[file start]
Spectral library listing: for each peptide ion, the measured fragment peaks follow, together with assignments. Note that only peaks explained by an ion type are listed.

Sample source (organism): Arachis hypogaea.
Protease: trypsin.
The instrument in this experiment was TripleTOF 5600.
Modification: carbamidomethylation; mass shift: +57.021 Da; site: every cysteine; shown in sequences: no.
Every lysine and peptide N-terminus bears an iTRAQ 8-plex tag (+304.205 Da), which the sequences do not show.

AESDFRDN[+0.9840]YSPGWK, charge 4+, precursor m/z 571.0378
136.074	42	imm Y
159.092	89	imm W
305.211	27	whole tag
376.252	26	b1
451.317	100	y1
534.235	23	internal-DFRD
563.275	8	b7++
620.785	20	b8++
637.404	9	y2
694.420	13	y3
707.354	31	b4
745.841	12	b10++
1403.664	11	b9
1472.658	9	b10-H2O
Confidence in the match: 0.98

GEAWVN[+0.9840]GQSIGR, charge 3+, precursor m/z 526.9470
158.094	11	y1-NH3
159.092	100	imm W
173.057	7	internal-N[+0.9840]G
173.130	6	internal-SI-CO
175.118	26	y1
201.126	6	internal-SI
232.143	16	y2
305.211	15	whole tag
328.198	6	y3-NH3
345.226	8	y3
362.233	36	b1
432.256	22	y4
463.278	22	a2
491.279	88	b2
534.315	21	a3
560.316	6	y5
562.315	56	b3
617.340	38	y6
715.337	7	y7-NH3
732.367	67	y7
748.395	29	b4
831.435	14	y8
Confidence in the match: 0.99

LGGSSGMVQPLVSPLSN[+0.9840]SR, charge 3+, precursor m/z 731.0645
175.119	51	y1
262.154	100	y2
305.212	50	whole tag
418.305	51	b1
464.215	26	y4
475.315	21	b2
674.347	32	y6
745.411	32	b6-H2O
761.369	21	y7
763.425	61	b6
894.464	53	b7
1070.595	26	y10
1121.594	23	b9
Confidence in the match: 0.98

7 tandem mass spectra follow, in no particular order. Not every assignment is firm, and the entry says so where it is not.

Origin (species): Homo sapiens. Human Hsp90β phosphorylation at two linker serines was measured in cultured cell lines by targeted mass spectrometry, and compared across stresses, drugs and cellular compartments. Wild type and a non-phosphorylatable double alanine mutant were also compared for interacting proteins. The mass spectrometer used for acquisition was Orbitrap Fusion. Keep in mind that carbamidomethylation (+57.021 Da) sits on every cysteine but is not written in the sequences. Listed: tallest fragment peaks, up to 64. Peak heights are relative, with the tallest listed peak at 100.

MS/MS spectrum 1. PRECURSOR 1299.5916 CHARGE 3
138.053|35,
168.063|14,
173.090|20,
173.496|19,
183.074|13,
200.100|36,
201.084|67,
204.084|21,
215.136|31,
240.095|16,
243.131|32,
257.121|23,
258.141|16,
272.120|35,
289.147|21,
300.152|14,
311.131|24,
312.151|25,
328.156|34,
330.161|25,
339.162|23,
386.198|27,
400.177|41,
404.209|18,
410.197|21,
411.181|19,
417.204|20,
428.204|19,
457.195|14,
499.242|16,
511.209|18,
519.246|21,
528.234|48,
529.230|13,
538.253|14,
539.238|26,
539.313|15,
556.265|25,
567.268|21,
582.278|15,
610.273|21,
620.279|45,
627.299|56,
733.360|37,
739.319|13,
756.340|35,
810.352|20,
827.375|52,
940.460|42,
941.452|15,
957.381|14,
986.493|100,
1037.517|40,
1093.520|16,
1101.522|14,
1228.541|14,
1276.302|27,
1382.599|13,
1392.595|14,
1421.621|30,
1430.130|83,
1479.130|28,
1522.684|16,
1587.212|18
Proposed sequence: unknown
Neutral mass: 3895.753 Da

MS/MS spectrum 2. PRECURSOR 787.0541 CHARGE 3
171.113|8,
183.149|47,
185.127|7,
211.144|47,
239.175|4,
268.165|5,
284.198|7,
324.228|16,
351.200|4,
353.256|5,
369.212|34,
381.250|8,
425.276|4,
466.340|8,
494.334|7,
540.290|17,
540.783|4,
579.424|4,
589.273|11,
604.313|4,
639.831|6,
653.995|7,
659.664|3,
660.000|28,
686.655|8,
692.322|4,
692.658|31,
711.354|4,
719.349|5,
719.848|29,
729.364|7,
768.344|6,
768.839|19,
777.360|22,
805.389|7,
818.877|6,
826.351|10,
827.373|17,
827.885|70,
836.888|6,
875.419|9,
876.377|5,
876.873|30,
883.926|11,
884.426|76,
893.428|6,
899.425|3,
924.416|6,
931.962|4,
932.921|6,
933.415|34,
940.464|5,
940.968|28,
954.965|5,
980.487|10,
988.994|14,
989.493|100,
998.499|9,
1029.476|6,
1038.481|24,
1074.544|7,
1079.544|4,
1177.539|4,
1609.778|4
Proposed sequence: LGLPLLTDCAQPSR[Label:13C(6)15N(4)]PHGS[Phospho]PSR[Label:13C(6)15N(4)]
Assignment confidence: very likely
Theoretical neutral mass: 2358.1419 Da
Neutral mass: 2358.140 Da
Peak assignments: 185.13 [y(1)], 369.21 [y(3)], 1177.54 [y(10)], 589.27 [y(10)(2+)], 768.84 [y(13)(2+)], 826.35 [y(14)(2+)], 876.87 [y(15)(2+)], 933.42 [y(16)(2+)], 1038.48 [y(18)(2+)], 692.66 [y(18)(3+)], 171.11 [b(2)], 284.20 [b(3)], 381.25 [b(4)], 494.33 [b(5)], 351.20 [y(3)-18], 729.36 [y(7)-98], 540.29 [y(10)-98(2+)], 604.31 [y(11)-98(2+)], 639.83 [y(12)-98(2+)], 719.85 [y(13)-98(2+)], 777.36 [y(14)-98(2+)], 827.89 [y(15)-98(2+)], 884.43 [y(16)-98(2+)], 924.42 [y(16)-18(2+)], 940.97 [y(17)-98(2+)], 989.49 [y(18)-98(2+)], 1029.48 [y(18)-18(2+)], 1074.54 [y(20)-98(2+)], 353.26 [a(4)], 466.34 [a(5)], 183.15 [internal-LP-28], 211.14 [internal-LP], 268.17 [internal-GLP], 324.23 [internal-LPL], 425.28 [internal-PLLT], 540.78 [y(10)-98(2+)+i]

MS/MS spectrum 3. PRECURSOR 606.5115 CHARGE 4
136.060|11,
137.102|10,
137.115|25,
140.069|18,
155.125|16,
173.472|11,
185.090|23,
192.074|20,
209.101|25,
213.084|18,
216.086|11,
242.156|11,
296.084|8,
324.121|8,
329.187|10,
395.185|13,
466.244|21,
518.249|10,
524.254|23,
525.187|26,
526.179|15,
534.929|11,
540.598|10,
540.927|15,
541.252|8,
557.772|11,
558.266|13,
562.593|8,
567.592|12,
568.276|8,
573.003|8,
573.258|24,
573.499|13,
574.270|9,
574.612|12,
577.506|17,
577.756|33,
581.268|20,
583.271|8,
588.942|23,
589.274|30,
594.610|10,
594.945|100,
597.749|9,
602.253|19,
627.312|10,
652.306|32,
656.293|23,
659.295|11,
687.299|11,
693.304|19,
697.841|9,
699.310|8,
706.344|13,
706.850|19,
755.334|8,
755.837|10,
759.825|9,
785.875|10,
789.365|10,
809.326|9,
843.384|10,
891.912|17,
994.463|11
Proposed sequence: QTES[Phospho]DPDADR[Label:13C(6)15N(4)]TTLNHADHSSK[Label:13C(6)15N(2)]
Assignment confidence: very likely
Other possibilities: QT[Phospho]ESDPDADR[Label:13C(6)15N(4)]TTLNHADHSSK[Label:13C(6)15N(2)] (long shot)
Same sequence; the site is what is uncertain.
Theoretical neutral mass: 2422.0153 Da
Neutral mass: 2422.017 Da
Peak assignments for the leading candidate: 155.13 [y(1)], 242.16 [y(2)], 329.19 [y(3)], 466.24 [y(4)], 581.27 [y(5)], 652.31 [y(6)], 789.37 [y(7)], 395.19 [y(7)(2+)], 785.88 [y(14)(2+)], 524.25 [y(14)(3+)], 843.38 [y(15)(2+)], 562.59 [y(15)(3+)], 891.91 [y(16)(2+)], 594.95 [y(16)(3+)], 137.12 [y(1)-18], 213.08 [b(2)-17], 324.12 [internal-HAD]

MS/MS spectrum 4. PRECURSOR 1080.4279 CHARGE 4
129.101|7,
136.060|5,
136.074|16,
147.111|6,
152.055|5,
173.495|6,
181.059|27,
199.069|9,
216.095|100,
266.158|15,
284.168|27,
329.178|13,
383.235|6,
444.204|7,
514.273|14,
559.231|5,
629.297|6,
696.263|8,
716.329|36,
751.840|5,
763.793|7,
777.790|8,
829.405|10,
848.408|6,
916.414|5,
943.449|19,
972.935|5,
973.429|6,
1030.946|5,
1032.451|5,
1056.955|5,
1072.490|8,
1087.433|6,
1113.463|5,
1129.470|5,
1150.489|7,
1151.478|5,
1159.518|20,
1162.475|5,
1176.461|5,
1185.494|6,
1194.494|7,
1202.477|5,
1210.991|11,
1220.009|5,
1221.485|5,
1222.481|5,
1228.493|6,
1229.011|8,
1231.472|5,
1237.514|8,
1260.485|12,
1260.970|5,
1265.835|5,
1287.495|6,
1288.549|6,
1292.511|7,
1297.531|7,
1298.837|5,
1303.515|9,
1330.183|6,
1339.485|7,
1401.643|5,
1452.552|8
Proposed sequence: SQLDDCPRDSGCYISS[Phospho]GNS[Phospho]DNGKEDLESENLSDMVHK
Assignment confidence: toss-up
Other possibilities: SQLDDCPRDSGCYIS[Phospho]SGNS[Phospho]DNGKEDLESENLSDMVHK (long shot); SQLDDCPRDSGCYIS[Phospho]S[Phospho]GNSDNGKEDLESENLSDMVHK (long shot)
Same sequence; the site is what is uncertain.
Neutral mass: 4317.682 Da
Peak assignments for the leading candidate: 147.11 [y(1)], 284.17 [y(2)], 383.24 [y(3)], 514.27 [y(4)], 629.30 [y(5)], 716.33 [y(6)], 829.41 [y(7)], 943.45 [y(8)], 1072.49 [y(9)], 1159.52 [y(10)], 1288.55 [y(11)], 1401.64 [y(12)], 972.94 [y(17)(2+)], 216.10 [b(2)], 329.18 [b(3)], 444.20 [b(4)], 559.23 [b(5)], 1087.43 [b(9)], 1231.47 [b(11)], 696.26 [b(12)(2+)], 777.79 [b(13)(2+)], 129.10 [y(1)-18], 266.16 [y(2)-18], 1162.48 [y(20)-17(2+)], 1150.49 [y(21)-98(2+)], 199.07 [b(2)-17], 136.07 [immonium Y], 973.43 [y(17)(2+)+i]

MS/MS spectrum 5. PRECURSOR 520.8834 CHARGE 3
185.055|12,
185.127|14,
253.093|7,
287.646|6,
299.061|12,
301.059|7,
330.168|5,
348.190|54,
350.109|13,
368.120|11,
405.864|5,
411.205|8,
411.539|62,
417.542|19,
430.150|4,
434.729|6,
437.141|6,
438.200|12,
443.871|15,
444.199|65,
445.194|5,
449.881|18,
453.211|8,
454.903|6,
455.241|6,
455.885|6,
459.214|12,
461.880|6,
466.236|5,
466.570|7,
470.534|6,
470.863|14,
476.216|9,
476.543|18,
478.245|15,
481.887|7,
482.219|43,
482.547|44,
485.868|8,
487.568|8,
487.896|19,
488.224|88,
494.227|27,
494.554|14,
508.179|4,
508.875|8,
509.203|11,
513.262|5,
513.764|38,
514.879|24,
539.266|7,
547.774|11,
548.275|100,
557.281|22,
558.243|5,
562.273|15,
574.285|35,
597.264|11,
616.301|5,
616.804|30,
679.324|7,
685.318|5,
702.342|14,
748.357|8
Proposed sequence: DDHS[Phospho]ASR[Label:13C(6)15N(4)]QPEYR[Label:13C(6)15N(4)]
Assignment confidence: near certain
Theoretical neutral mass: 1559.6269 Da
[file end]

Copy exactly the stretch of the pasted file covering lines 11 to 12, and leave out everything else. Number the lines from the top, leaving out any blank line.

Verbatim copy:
376.252	26	b1
451.317	100	y1